She said she had come to the realization that extreme acts of protest were the only effective means of bringing attention to a cause that feminist activists have pushing since the slayings of hundreds of women in the border city of Juarez beginning in the 1990s.

“I spent three years getting nowhere,” Martinez said in an interview outside the commission’s offices, where she is living with her two daughters. “At least the president knows about my case now.”

In addition to relatives of crime victims, the protesters include a generation of younger student activists spurred to action by the inadequate response of institutions and public discourse they view as anti-feminist.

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“They are questioning the effectiveness of politics,” said Daniela Cerva Cerna, a professor at the National Autonomous University of Morelos who has studied the feminist movement on Mexican college campuses. “They are tired of not being heard.”

She pointed to the first round of street protests that erupted in August last year, after a teenage girl alleged she had been raped by four police officers and officials publicly blamed the victim.

There is a long history of social activists seizing property as a form of protest in Mexico. López Obrador did it in 2006, when he and his supporters blocked Mexico City’s main avenue for months to critique what he believed were flawed presidential election results.

Still, not all feminists in Mexico support the actions of Not One More Woman and other collectives that have embraced radical tactics. Some say they worry that confrontational approaches won’t bring real change — and may not be worth the negative reaction they may provoke among more conservative segments of society.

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It’s a debate that in many ways mirrors one playing out in the United States, where many have questioned the effectiveness of demonstrations against police violence.

Like in the U.S., where a series of recent killings has thrust the issue into the national spotlight, several recent acts of violence in Mexico have provoked national outrage.

In February, the abduction and killing of a 7-year-old girl and the death of a young woman whose husband disemboweled her and skinned her corpse led to a one-day national women’s strike, in which hundreds of thousands of women stayed home from work and school. It was followed by a massive march in Mexico City that drew the support even of conservative female politicians.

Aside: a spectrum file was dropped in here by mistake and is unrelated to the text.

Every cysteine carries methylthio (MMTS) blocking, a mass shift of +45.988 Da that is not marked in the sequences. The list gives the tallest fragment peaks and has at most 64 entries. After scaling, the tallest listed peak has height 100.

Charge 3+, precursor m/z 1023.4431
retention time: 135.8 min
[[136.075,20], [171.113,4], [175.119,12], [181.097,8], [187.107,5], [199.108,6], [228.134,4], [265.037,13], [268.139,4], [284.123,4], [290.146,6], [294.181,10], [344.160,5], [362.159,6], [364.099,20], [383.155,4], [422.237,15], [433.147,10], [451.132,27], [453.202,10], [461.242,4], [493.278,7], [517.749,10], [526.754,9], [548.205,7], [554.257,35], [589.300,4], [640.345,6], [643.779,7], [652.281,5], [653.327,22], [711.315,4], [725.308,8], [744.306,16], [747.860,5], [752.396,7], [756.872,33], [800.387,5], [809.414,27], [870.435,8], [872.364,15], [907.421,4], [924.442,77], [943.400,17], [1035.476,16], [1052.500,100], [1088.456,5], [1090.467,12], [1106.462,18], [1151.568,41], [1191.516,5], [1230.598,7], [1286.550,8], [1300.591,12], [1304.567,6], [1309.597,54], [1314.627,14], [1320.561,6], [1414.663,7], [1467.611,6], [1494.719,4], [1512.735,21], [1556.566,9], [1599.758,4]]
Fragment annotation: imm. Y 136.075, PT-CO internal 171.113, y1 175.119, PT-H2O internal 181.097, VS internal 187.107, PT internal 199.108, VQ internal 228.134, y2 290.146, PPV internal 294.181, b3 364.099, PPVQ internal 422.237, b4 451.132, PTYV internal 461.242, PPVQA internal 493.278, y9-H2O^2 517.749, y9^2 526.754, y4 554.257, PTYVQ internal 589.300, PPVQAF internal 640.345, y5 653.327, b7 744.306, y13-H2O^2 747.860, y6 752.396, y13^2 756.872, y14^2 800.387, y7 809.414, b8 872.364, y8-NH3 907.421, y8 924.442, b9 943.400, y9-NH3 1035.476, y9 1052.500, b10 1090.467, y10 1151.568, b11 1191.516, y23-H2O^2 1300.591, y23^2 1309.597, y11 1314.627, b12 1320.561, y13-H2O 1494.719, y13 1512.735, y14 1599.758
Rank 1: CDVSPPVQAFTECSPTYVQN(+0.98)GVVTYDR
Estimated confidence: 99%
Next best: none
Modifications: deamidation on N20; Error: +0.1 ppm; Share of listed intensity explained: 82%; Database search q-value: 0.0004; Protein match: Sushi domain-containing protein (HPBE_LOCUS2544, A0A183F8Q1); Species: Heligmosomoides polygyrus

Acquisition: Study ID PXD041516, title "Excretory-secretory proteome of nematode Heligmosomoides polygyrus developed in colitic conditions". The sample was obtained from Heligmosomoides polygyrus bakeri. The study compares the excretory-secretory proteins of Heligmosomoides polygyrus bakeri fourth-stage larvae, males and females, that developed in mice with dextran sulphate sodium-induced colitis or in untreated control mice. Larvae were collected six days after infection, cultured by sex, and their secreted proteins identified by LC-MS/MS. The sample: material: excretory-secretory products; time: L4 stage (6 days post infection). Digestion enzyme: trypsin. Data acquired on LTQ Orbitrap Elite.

During that protest, on March 8, a contingent of more radical activists broke into businesses, set fires and defaced monuments. Some of those same women are involved in the occupation of the human rights commission building.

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Karla Daniela Garcia Tello, a 35-year-old nurse, attended the protests and became acquainted with the more radical feminist collectives that day. She is now living at the human rights commission office, dealing with the media and helping to manage the constant flow of donations that is arriving from sympathizers.

The cause is personal, she said. Her husband started abusing her three years ago, shortly after she told him she was pregnant. He beat her, raped her and once tried to run her over with a car.

She went to police, but they didn’t help. “He’s your husband,” they told her, implying that he could treat her as he wants.

She left him two years ago, fearing that he might kill her. “I didn’t want to be another statistic,” she said.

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In her effort to maintain custody of her son, she has pushed for her former partner to be prosecuted. It’s been a lonely, and so far unsuccessful, battle. Being with the women at the protest site has been transformative, she said.

“I don’t feel alone,” she said. “These are my sisters.”

Women protest on behalf of victims of violence outside the National Human Rights Commission in Mexico City.
(Rebecca Blackwell / Associated Press)

Cecilia Sanchez of The Times’ Mexico City bureau contributed to this report.